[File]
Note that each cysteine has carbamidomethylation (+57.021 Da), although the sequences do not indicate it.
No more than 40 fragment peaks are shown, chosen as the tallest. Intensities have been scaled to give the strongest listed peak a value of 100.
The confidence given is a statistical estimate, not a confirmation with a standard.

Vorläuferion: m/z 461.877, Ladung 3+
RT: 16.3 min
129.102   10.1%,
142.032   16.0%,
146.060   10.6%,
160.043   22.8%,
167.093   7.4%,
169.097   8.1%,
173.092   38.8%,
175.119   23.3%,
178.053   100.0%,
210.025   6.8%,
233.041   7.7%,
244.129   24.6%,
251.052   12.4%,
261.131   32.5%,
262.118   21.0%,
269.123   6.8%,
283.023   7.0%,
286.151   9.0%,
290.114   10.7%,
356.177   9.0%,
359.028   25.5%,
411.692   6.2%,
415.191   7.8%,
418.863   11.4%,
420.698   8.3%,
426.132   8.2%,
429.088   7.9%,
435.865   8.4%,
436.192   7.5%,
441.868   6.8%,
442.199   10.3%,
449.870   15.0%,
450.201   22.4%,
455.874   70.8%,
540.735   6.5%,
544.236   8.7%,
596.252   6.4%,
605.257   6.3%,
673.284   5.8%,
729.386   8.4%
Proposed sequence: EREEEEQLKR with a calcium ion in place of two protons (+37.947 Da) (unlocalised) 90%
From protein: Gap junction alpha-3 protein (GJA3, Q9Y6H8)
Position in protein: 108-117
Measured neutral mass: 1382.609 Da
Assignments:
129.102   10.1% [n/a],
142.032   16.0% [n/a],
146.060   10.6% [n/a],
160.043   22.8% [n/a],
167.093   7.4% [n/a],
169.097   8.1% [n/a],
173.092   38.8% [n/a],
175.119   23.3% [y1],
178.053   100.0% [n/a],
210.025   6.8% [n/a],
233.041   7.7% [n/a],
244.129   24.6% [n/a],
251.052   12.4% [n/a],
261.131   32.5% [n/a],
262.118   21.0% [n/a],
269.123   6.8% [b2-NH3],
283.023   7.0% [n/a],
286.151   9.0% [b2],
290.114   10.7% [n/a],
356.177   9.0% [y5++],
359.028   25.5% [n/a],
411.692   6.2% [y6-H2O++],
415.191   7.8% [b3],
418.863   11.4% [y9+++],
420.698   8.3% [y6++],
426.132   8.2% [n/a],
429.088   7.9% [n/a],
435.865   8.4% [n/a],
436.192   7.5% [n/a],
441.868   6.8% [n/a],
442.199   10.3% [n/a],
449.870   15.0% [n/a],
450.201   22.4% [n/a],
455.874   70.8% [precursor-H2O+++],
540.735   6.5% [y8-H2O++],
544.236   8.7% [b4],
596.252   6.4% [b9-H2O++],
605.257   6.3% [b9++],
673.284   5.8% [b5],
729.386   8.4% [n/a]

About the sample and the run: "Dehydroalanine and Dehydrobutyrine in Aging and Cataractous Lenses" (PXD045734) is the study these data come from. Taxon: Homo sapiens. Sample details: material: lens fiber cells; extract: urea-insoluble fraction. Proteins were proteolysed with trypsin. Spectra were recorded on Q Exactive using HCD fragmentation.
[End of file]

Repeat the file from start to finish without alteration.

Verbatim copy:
Note that each cysteine has carbamidomethylation (+57.021 Da), although the sequences do not indicate it.
No more than 40 fragment peaks are shown, chosen as the tallest. Intensities have been scaled to give the strongest listed peak a value of 100.
The confidence given is a statistical estimate, not a confirmation with a standard.

Vorläuferion: m/z 461.877, Ladung 3+
RT: 16.3 min
129.102   10.1%,
142.032   16.0%,
146.060   10.6%,
160.043   22.8%,
167.093   7.4%,
169.097   8.1%,
173.092   38.8%,
175.119   23.3%,
178.053   100.0%,
210.025   6.8%,
233.041   7.7%,
244.129   24.6%,
251.052   12.4%,
261.131   32.5%,
262.118   21.0%,
269.123   6.8%,
283.023   7.0%,
286.151   9.0%,
290.114   10.7%,
356.177   9.0%,
359.028   25.5%,
411.692   6.2%,
415.191   7.8%,
418.863   11.4%,
420.698   8.3%,
426.132   8.2%,
429.088   7.9%,
435.865   8.4%,
436.192   7.5%,
441.868   6.8%,
442.199   10.3%,
449.870   15.0%,
450.201   22.4%,
455.874   70.8%,
540.735   6.5%,
544.236   8.7%,
596.252   6.4%,
605.257   6.3%,
673.284   5.8%,
729.386   8.4%
Proposed sequence: EREEEEQLKR with a calcium ion in place of two protons (+37.947 Da) (unlocalised) 90%
From protein: Gap junction alpha-3 protein (GJA3, Q9Y6H8)
Position in protein: 108-117
Measured neutral mass: 1382.609 Da
Assignments:
129.102   10.1% [n/a],
142.032   16.0% [n/a],
146.060   10.6% [n/a],
160.043   22.8% [n/a],
167.093   7.4% [n/a],
169.097   8.1% [n/a],
173.092   38.8% [n/a],
175.119   23.3% [y1],
178.053   100.0% [n/a],
210.025   6.8% [n/a],
233.041   7.7% [n/a],
244.129   24.6% [n/a],
251.052   12.4% [n/a],
261.131   32.5% [n/a],
262.118   21.0% [n/a],
269.123   6.8% [b2-NH3],
283.023   7.0% [n/a],
286.151   9.0% [b2],
290.114   10.7% [n/a],
356.177   9.0% [y5++],
359.028   25.5% [n/a],
411.692   6.2% [y6-H2O++],
415.191   7.8% [b3],
418.863   11.4% [y9+++],
420.698   8.3% [y6++],
426.132   8.2% [n/a],
429.088   7.9% [n/a],
435.865   8.4% [n/a],
436.192   7.5% [n/a],
441.868   6.8% [n/a],
442.199   10.3% [n/a],
449.870   15.0% [n/a],
450.201   22.4% [n/a],
455.874   70.8% [precursor-H2O+++],
540.735   6.5% [y8-H2O++],
544.236   8.7% [b4],
596.252   6.4% [b9-H2O++],
605.257   6.3% [b9++],
673.284   5.8% [b5],
729.386   8.4% [n/a]

About the sample and the run: "Dehydroalanine and Dehydrobutyrine in Aging and Cataractous Lenses" (PXD045734) is the study these data come from. Taxon: Homo sapiens. Sample details: material: lens fiber cells; extract: urea-insoluble fraction. Proteins were proteolysed with trypsin. Spectra were recorded on Q Exactive using HCD fragmentation.